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VERY FEW people say "no" to Ruthie Sheetrit, whether she's speaking to them in her capacity as one of the fund-raisers for the Israel Philharmonic Orchestra, or whether she's raising funds for the Miri Shitreet Memorial Foundation, which is even closer to her heart and that of her husband, Housing and Construction Minister Meir Sheetrit. Miri succumbed to cancer 15 years ago as a teenager. Her parents left no stone unturned in acquiring treatment for her. They also did everything to enrich the final months of her life.
With other children who required their attention as well, the Sheetrits decided not to wallow in self-pity after Miri's death. Rather they created a memorial fund so that parents could share as much fun with their dying children as the Sheetrits were able to share with Miri. The Children's Cancer Foundation in Orlando, Florida runs a year-round camp for children with advanced cancer and their families. In addition to offering a huge variety of programs, the center is staffed with a full medical team of doctors and nurses that attend to the special needs of the children in their temporary care. The Miri Sheetrit Memorial Foundation, established 15 years ago, is affiliated with the CCF as well as with the Israel Cancer Association, and raises some of its funds from benefit concerts such as the one that was recently held at the Tel Aviv Hilton. Yehoram Gaon, David D'Or, Sharon Haziz, who managed to overcome her own cancer, dancer Ido Tadmor, Rona-Li Shimon, and many others participated free of charge.
The full name of the Miri Shitreet memorial project is "Give the Children the World." Since its inception, the project has enabled some 400 Israeli families to have a fun-filled time together with a happy and laughing child in Orlando. With that as the ultimate reward, it's no wonder that no one says "no" to Ruthie Sheetrit.
BEST KNOWN for her rendition of "Song of Peace" (Shir HaShalom), one of the enduring compositions of the Six Day War which she also sang at the peace rally on the night that Prime Minister Yitzhak Rabin was assassinated, Miri Aloni has fallen on tough times in recent years. She now makes her living by sitting in Tel Aviv's Nahalat Binyamin pedestrian mall playing the guitar and singing for change. In her hey-day, certainly after initially graduating from the army entertainment troupe, Aloni was considered star quality. She spent several years in Germany before returning to Israel, and although she hasn't lost her magnificent voice, her fortunes deteriorated. But her friends from better days did not abandon her, and last week they got together for a benefit performance at Tzavta on her behalf that was filmed as part of a documentary on her life. Needless to say, the key performer was Aloni, who was moved to tears by the huge bouquet of flowers that arrived on stage.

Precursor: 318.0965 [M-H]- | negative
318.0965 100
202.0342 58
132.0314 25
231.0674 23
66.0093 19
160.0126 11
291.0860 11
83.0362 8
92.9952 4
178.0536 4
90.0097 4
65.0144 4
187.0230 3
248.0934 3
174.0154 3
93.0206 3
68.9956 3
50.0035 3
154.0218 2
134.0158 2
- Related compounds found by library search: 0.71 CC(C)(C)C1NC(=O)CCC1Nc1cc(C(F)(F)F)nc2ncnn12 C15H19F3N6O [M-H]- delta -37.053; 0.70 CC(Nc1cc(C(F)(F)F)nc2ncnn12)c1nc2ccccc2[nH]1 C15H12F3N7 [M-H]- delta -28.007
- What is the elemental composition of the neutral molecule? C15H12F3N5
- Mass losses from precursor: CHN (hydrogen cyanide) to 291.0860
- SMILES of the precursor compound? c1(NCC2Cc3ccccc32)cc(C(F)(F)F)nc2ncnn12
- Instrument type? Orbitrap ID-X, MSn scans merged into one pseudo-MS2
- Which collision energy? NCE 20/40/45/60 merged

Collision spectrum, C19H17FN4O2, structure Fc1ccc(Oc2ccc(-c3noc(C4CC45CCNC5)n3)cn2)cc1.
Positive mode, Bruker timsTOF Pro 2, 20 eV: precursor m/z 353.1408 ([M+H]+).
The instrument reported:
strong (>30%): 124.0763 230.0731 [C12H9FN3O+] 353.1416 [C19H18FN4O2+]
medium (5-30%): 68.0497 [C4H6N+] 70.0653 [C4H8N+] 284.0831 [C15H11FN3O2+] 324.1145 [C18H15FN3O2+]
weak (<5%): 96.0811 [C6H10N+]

LAST WEEK was busy for Yehoram Gaon, who received a life achievement award from Bar-Ilan University and who appeared in numerous events for the 40th anniversary of a reunited Jerusalem, including the mega concert at Sacher Park. In fact, the 40th anniversary almost turned into a Gaon festival with the frequency of radio and television replays of the many songs about Jerusalem that are in his repertoire.
AT THE Knesset 40th anniversary event hosted by Knesset Speaker and Acting President Dalia Itzik, poetry and poems were largely nostalgic paeans to Jerusalem by famous and lesser known writers, and reflected the broad mosaic of the ingathering of the exiles who for centuries yearned for Jerusalem. The song that everyone was waiting for was "Jerusalem of Gold," sung by Shuli Natan, who has been singing it at each of her public performances for 40 years. Seeing Tamar Kollek in the audience Natan recalled that Teddy Kollek had told her: "I'll build Jerusalem. You sing about it."
The program, produced by Dudu Elharar with a lot of input by Israel Prize laureate Geula Cohen, traveled musically and poetically through time. Representing the future was teenage singer Liel Kolet, who sang "Jerusalem of Peace." Kolet is probably best remembered for her duet with former US President Bill Clinton at the 80th birthday bash for Shimon Peres.
ALTHOUGH IT was not a milestone birthday, Orna Datz decided to throw herself a birthday party. So she invited a few friends to a Tel Aviv coffee shop to toast her 42nd birthday with champagne. For Datz, who has been working hard on her make-over television program as well as a new album, it was a welcome break. In other Datz news, her ex-husband Moshe Datz appeared on Judy Shalom Nir Mozes' radio program on Israel Radio after Israel's Eurovision entry failed to make the finals. The Datz duo scored much better when they competed in Eurovision in 1991, finishing in third place. When they subsequently returned to Europe, recalled Moshe Datz, people were still singing their song because it was good and catchy. While he has the highest respect for Kobi Oz, whom he believes to be extraordinarily talented, the song was not catchy. As a professional singer, Datz admitted he had difficulty remembering the melody, and said there was just too much gimmickry. The songs that usually win the Eurovision, or at least rank high, have catchy, easily remembered tunes, he said.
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